After 14 years of massive losses, General Motors is hoping to turn things around for its German-based Opel brand by closing plants, adding new product – and teaming up with the equally troubled French automaker PSA Peugeot Citroen.
The deal announced by the two makers last February was expected to save each at least a billion dollars by sharing product development, component production and more. And as recently as during the Paris Motor Show, in September, GM and PSA were hinting they saw the opportunity to take things even further.
Now, it appears, GM isn’t quite so sure. The U.S. giant is reportedly putting on hold talks aimed at expanding the alliance, the Reuters news service indicating there’s concern about Peugeot’s commitment in light of the multi-billion-dollar bailout it will now get from the French government.
A GM spokesman confirmed the original alliance is moving ahead, “as planned,” but declined to discuss efforts to expand the partnership.
Alliances have become a way of life in the auto industry, “It’s partner or die,” contends David Cole, director-emeritus of the Center for Automotive Research, in Ann Arbor, Michigan.
In many ways, Opel and Peugeot seemed to be taking their cues from the well-regarded three-way alliance between the other French automaker, Renault, Japan’s Nissan and Germany’s Daimler AG, the maker of Smart and Mercedes-Benz products. They also announced some major new projects during the Paris Motor Show. Among other things, Renault will help develop new products for the Smart brand, Nissan will provide engines for Mercedes products assembled in the U.S. and the German maker will provide a small platform for Nissan’s Infiniti brand.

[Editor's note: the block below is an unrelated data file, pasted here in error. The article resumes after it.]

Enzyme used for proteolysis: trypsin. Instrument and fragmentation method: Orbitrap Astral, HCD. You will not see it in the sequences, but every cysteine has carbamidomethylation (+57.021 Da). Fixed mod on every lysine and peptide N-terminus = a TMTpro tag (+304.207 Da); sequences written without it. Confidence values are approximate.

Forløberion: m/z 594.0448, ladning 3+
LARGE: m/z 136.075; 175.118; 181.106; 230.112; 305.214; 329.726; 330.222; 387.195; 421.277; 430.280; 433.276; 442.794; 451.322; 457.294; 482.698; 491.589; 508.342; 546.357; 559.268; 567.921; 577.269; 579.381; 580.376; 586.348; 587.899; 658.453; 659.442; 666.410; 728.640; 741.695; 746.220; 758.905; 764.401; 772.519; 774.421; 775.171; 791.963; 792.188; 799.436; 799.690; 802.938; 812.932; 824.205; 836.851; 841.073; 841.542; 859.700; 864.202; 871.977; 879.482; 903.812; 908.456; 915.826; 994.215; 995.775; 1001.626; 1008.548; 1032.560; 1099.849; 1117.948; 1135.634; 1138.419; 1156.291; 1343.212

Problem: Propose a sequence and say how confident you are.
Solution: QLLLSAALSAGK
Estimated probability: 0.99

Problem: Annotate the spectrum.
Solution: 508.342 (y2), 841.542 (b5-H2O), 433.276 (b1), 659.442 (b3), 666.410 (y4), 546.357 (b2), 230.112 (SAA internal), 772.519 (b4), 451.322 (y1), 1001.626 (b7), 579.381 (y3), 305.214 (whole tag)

The initial plans for Opel and Peugeot include the development of four separate products – though the underlying platform could eventually be used for additional models. They also are forming a global purchasing joint venture for sourcing of parts and services that could amount to a combined $125 billion annually.
Joint manufacturing also appeared to be in the works as a way to help both Opel and Peugeot better utilize factory networks currently operating well below capacity.
As part of its effort to turnaround program, Opel has already confirmed it will close a plant in Antwerp and it also hopes to close at least one more facility in Germany if it can win union and government approval.
PSA Peugeot Citroen has also challenged the status quo by announcing plans to close one of its French plants – news that set off a wave of protest and a threatened challenge by the country’s new Socialist government.
But rather than a stick, Peugeot has been offered a carrot in the form of a financial bailout package. And there is a growing likelihood it will delay or scrub plans for that plant closure. According to Reuters, an unnamed source accused the French government of “sabotaging the plans” for the alliance with GM since the French maker likely won’t press to trim capacity and improve productivity at the pace originally envisioned.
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